MAY 1, 2023

My name is John Mozena, and I am the president of the Center for Economic Accountability. We’re an independent, nonpartisan and nonprofit organization that’s based here in Michigan but works around the country to try to bring transparency, accountability and market-based reforms to state and local economic development programs.

That’s why I’m here, at the request of some of your local residents, because transparency and accountability have been thin on the ground here during this entire process. I drove from Detroit because I thought it was worth sharing the perspective of someone who’s spent decades around economic development deals and spends their days immersed in this stuff – but is not going to profit from this project either politically or financially.

My background in this is that I spent decades behind the scenes as a consultant to economic development agencies, developers, manufacturers and others involved in these kinds of deals. Today, as a reform advocate, I’m quoted in the media around the country on an average of about once a week talking about these issues, from the Washington Post, Newsweek and The Hill on down.

The Marshall, Mich. City Council meeting on May 1, 2023

So with that, let me start with the first thing that is clear to an informed and independent outside observer: This is a project that is happening to the people of Marshall, not for the people of Marshall.  As is far too common among megadeals of this type, it was sprung on this community as a done deal, negotiated between politicians looking forward to Election Day, a company that’s negotiating “job creation” subsidies on one hand while announcing layoffs with the other and a state economic development agency that’s so literally controlled by big business that its executive committee chairman is the CEO of Dan Gilbert’s real estate company.

I would bet good money that the question “What’s best for the people of Marshall?” never got asked by any of those people in the room where this deal was being put together.  

To believe otherwise requires that we trust that when politicians, bureaucrats and “business leaders” get together behind closed doors and decide to transfer millions or billions of dollars from taxpayers to a politically connected company, they’re really doing it for our own good.

It requires us to ignore the simple real-world evidence that giant subsidy deals like this are twice as likely in states where governors are up for re-election – like Michigan last year – as those where they aren’t. It also requires us to ignore the evidence that companies that make political donations are four times more likely to get subsidies like these than those that don’t.

These deals are about politics, not economics, and the simple fact is that they don’t really exist to create jobs. Instead, they exist to make voters believe that politicians are responsible for creating jobs.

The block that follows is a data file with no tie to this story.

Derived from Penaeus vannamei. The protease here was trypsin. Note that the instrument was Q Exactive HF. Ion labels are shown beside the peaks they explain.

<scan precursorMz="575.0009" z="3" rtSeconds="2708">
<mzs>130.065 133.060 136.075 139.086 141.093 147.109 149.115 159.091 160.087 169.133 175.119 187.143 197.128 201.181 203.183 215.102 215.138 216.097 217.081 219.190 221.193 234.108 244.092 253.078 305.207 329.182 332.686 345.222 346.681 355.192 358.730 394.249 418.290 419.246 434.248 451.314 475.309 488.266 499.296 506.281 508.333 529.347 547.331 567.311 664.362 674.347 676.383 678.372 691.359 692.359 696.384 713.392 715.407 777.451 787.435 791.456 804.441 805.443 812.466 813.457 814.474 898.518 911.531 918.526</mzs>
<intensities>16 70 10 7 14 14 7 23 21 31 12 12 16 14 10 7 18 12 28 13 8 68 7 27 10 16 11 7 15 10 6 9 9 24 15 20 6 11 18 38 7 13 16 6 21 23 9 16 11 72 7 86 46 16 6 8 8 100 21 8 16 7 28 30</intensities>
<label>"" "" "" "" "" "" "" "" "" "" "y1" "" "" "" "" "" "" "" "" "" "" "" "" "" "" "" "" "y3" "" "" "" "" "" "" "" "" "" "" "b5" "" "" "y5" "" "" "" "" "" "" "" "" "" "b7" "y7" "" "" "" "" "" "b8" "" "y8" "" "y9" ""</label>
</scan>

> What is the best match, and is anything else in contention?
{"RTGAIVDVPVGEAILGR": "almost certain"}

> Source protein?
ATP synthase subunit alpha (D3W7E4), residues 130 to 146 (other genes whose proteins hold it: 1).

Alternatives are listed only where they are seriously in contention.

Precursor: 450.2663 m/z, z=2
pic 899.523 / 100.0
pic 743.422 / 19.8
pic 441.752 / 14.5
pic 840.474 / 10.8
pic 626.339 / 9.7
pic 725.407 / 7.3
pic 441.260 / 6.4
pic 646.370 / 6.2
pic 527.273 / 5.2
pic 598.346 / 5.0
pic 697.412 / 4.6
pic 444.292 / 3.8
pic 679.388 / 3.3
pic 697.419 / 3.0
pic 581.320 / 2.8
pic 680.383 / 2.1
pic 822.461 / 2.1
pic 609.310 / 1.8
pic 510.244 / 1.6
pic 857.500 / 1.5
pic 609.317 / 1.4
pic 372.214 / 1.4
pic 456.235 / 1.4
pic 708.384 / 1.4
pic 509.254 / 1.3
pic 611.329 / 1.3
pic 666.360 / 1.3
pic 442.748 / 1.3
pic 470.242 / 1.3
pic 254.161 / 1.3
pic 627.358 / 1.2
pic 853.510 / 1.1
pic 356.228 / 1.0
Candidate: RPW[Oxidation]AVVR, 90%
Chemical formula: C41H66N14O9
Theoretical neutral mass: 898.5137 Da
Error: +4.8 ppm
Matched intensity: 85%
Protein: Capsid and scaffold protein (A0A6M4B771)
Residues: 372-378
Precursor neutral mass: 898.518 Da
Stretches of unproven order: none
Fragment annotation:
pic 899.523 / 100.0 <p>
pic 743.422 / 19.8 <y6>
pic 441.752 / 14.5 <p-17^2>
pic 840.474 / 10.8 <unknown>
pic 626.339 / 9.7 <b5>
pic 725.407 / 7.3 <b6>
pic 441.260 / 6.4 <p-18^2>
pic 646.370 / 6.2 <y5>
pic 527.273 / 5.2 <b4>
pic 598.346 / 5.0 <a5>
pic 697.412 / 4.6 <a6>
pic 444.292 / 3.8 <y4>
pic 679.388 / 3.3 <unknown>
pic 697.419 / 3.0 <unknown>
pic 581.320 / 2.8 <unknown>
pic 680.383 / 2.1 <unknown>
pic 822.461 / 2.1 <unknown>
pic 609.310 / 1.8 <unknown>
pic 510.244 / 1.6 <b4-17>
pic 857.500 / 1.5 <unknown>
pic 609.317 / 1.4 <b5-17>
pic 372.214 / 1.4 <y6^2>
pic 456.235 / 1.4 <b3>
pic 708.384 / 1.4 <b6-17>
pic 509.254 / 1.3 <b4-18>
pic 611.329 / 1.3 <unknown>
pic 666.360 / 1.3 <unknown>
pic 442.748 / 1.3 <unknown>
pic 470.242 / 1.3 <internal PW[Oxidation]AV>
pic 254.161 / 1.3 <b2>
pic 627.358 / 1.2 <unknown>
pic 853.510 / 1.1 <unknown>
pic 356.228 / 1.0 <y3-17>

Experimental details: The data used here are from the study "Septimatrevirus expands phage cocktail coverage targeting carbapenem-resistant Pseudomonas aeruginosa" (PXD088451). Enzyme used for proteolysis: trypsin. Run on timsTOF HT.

If it were truly about the community, the people here and around Marshall wouldn’t only be hearing about the supposed benefits from their elected and appointed officials. They’d have been treated like adults, like full stakeholders rather than inconveniences, and they would have been given a clear, up-front assessment of both the costs and the benefits involved.

They would have been given some meaningful context for what the $1.75 billion total price tag really means. For instance:

  • That’s more money than the state paid out in unemployment benefits to every unemployed person in the state in 2021, back when COVID was still keeping many people out of work.
  • It’s more than an entire year’s worth of state revenue sharing to every single municipal government in the state, combined, or general fund grants to Michigan’s colleges and universities.
  • They say this plant is “rural economic development.” Thing is, it’s going to cost Michigan the equivalent of three and a half decades’ worth of the state’s Farmland Preservation Tax Credit.
  • It’s four times as much as the rest of us – every single homeowner in Michigan – was able to deduct in homestead property tax exemptions in 2021.
  • Or, it’s also more than four years’ worth of the state’s tax credits for low-income and at-risk households, including things like the Earned Income Tax Credit and property tax credits for senior citizens, veterans and people with disabilities.

Think about that for a second – one company, one project, and it’s getting as much in tax breaks and other goodies for just one plant as the rest of us do in four years of our property taxes or tax credits for our low-income or at-risk neighbors?

I don’t think many, if any, of the people in this room could say that they came in here tonight with a gut-level understanding of just how much this one project was going to cost all of us who pay taxes in Michigan, or rely on the public services that our taxes fund.

And I would put it to you, the members of this Council that if your constituents and others in the impacted Marshall-area community didn’t understand what price they’re being asked to pay, then it’s a malpractice of democracy for you to go ahead and sign off on this project moving forward.

A decision like this, that involves fundamentally changing the fabric of this community, deserves – it demands – that the people of the community be treated as stakeholders who are part of the process with full and complete visibility into both the costs and the benefits of what’s being proposed.

That has not happened here. But it’s not too late. As someone who’s seen this go badly so many times over the years across the country, I’m asking you to please, take a step back and turn this process from one that’s happening to the people of Marshall into one that happens – if it does – with and for the people of Marshall.

Thank you.